11 November 2010 - DANGEROUS SITUATION IN SUDAN DISCUSSED DURING GROUNDBREAKING VISIT TO ETHIOPIA
From 25-29 October 2010, members of the NATO Parliamentary Assembly’s Sub-Committee on Transatlantic Economic Relations, with the support of the World Bank, visited Ethiopia—the first ever NATO PA visit to that country. The purpose was to learn how Ethiopia has been affected by the global economic crisis and its approach to development, but also to discuss the formidable security challenges in that region of Africa, including the very tense situation in Sudan.
The visit began with a field visit to Tigray to discuss a program designed to increase food security for some of the most vulnerable people in Ethiopian society and to adopt a proactive developmental approach to food security rather than one premised on humanitarian food relief. That program, The Productive Safety Net was developed with the support of the World Bank. The idea is that rather than relying on systems designed to hand out food every time famine strikes, the goal should be to work closely with the people in affected areas to deal with the sources of famine including land degradation, recurrent drought, population pressures, subsistence agricultural practices, and the lack of employment opportunities.
The delegation observed how the Ethiopian government and local officials with strong support from the World Bank and donor nations are implementing this program. Particularly vulnerable people are being paid to restore denuded hill sides, stabilize land so that it is not washed down deep and destructive gullies during the rainy season, adopt new agricultural techniques, expand rural education, develop vital water preservation and water harvesting techniques and provide social safety nets so families are not tempted to sell off productive assets like cows and plows when times are hard. Members saw how properly conceived, co-ordinated and funded development strategies which engage people directly can make a great difference in the lives of entire regions of a vulnerable country. In the view of sub-Committee Chairman, John Sewel, improved food and human security directly translates into greater strategic stability. Such approaches, he noted, are essential to the security interests of allied nations.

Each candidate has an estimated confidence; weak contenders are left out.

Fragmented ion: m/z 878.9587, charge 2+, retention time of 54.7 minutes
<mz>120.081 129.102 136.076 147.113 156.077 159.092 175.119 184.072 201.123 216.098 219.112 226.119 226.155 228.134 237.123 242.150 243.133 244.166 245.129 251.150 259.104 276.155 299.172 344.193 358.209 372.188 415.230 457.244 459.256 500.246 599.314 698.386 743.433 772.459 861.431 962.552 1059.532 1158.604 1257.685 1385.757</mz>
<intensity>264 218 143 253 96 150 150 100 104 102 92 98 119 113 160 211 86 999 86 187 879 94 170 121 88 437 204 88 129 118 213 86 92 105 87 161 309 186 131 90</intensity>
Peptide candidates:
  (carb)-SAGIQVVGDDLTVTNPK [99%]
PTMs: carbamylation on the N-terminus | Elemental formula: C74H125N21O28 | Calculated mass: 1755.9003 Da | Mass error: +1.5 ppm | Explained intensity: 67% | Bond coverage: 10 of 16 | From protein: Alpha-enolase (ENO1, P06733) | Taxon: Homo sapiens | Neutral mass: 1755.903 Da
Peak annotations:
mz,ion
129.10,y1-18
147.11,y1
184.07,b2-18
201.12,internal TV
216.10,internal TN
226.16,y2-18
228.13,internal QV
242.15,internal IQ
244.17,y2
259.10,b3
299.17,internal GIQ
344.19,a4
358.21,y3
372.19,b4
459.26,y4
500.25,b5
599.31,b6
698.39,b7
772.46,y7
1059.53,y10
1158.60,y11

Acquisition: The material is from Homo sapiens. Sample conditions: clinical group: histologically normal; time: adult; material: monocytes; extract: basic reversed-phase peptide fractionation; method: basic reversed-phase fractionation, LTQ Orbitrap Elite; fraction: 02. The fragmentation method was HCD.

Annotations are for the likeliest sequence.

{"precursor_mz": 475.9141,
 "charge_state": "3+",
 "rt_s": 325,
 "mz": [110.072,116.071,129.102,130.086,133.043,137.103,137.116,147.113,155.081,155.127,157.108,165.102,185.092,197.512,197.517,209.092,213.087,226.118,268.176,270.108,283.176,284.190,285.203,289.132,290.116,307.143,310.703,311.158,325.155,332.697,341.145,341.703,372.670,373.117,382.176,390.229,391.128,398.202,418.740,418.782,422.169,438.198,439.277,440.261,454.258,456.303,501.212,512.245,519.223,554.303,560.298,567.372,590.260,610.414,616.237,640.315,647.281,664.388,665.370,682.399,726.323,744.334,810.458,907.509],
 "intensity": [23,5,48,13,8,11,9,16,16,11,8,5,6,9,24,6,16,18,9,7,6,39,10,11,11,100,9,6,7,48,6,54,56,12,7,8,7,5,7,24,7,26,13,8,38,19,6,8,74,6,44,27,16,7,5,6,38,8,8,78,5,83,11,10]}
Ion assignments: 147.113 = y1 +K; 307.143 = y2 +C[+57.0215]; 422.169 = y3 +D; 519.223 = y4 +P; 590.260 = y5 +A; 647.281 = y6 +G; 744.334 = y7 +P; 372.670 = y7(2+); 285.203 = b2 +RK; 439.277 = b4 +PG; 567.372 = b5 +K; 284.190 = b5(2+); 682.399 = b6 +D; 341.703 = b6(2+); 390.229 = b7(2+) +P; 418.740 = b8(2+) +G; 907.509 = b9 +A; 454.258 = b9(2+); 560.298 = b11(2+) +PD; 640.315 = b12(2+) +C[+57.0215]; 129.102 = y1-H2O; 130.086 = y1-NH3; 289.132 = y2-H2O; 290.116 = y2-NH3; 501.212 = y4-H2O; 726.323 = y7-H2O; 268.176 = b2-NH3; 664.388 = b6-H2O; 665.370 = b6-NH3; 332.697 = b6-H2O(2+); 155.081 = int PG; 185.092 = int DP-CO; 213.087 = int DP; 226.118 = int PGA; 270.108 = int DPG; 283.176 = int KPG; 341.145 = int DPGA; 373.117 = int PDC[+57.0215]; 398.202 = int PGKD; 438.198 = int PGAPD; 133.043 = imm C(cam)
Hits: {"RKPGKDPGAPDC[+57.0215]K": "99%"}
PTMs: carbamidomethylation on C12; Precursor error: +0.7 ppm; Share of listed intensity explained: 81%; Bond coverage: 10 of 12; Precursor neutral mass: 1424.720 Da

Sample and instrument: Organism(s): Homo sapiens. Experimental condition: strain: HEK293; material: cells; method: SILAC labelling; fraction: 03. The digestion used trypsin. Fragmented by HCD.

The political situation in
The grave security situation in the region was also discussed.
Ethiopian parliamentarians and western government representatives in Addis Ababa expressed serious concerns to the delegation about the situation in
Finally the delegation met with the Secretary General of the African Union, Mr. Jean Ping who outlined the work of the AU in peacekeeping and peace making. Mr Ping reiterated the AU’s strong opposition to Al Shebab which he characterized not only as a regional but also a global threat. He discussed the strong support the EU has extended to the AU and its co-operation with NATO on a range of mutual security challenges.